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Supply Chain

Russian Wheat Exports Supported By Stocks, Crop Outlook: Sovecon

Russia will be able to increase exports in the new July-June season due to high carry-over stocks in the south of the country, a record crop forecast and the expiry of a state export quota, according to consultancy Sovecon.

Russian exporters have largely managed to resolve problems with logistics and the transfer of payments caused by Western sanctions imposed on Moscow since late February and are exporting wheat from the Russian side of the Black Sea and sporadically from the Azov Sea.

As one of the world's largest exporters of wheat, higher exports from Russia will help to partly meet rising global demand in the event that Ukraine's exports remain low and Kyiv does not regain access to its Black Sea ports.

These have been blockaded since Moscow began what it calls a "special military operation" in Ukraine on 24 February.

Sovecon said if a ceasefire agreement is reached by the summer, Ukraine will boost wheat exports from its southern ports quickly as Kyiv needs to sell its high stocks and obtain foreign currency to finance imports.

Read More: Russian Wheat Sales Climb As Buyers Seek Lower-Cost Options

Food Security Concerns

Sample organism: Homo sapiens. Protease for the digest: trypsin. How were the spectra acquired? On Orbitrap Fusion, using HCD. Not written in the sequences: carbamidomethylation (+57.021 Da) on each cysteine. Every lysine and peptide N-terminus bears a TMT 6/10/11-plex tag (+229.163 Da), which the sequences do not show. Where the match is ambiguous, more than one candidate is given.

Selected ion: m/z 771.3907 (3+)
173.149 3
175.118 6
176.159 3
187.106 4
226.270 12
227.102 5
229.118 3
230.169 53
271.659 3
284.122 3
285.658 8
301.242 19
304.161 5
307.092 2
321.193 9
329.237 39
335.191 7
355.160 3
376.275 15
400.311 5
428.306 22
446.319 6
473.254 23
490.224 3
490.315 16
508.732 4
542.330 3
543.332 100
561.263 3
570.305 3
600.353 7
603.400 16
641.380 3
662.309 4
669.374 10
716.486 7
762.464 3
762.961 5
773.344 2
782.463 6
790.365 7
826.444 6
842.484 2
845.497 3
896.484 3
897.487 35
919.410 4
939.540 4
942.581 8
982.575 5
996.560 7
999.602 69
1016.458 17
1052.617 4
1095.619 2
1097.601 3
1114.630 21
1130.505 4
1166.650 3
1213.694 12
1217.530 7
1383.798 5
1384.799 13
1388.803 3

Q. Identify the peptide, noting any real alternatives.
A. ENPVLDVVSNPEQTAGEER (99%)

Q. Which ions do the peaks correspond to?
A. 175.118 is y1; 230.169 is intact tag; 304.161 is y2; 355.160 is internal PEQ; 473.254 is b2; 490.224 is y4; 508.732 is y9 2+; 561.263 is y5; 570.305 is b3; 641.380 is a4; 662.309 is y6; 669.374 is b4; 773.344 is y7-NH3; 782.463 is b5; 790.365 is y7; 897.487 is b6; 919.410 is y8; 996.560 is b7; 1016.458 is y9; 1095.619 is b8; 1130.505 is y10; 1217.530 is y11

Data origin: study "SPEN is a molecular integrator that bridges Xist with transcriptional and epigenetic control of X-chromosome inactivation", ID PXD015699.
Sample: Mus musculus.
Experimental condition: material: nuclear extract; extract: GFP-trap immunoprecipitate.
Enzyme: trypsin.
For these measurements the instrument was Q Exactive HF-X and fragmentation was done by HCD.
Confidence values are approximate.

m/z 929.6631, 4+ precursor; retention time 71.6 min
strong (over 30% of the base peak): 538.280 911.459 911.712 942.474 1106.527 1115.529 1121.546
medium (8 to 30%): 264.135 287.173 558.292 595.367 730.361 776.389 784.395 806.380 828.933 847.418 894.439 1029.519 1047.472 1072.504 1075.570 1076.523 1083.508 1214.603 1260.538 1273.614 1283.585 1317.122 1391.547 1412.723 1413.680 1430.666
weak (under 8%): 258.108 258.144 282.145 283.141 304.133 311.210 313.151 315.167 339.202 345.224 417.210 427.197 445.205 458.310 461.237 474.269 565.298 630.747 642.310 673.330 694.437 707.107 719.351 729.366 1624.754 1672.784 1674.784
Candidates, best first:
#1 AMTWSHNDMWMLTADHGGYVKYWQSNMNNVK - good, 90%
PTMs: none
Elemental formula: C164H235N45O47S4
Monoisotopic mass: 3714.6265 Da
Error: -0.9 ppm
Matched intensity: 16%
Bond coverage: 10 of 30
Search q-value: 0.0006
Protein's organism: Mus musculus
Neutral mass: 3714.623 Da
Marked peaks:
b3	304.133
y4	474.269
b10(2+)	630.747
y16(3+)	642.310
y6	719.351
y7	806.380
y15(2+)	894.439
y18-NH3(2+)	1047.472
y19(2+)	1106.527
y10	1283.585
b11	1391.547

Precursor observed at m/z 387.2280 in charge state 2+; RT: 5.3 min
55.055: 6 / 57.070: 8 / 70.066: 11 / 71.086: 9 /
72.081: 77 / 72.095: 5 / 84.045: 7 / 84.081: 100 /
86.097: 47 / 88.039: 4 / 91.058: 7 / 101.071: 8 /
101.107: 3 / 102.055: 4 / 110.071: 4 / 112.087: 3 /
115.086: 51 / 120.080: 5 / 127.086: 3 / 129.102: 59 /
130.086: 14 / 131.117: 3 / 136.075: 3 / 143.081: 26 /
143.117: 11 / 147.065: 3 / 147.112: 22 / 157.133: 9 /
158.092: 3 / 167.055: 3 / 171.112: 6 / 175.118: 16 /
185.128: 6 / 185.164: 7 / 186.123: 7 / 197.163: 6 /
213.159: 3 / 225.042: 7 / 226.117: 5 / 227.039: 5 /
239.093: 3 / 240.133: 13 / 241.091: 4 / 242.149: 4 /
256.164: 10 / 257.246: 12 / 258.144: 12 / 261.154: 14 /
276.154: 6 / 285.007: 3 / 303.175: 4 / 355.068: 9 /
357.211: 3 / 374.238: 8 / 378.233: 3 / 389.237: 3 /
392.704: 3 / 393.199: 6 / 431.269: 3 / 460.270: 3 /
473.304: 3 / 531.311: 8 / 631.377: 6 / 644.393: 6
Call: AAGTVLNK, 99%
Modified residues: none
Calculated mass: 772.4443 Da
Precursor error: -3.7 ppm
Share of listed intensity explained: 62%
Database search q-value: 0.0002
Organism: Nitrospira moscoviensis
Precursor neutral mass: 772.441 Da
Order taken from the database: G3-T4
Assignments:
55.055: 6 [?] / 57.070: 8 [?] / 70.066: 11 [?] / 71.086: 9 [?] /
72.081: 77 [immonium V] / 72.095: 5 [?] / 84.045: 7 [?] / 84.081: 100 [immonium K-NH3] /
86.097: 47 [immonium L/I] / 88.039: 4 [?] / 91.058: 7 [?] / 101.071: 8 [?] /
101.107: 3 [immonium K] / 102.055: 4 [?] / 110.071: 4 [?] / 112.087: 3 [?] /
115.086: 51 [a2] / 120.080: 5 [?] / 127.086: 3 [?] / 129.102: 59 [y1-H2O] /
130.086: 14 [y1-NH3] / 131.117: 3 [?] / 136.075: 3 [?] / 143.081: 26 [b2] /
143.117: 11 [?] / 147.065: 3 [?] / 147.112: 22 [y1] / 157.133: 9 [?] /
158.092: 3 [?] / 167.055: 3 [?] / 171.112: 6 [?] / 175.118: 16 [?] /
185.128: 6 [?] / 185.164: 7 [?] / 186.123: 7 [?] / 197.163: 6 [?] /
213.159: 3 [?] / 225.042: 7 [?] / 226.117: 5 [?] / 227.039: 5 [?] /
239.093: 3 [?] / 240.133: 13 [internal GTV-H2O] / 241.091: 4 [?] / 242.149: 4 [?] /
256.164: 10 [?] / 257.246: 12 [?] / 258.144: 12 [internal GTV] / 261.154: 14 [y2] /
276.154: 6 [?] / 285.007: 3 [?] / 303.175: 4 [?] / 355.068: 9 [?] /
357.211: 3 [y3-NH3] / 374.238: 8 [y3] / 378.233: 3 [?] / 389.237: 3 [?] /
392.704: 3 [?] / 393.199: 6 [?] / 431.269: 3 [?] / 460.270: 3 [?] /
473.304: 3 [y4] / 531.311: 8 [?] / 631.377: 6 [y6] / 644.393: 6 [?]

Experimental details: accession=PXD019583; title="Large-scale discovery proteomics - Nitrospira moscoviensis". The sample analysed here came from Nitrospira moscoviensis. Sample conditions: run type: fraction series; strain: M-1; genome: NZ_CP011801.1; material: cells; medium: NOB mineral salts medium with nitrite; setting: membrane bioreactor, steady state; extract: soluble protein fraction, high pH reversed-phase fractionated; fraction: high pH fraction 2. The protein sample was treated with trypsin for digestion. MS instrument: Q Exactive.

Both scenarios will help to ease global concerns over food security and to cool global prices, easing pressure on poorer countries where rising costs for imported wheat are hitting state budgets, Andrey Sizov, the head of Sovecon, told Reuters.

"Global demand is not going anywhere. If the Ukraine's ports remain closed, part of the demand will switch to Russia. But if there is a peace agreement, Ukraine will start supplying very quickly," Sizov said.

Sovecon estimates Russia's wheat exports in the July-June 2022/23 marketing season at 41.0 million tonnes, compared to 33.9 million tonnes in the current season. Russia is on course for a record 2022 wheat crop of 87.4 million tonnes, Sovecon said, raising its forecast by 900,000 tonnes.

Ukraine, meanwhile, may export 20 million tonnes of wheat in the 2022/23 season if its ports are open again, Sizov said.

While insurance for vessels entering Russian ports has risen by $4-6 per tonne since 24 February, this has been absorbed relatively easily due to high wheat prices, Sovecon said.

Russia's current exports could be higher if it was not for a state export quota which limits them until 30 June. Sovecon estimates that Russia still has 3 million tonnes of wheat to export in May-June within the quota.

News by Reuters, edited by ESM – your source for the latest supply chain news. Click subscribe to sign up to ESM: European Supermarket Magazine.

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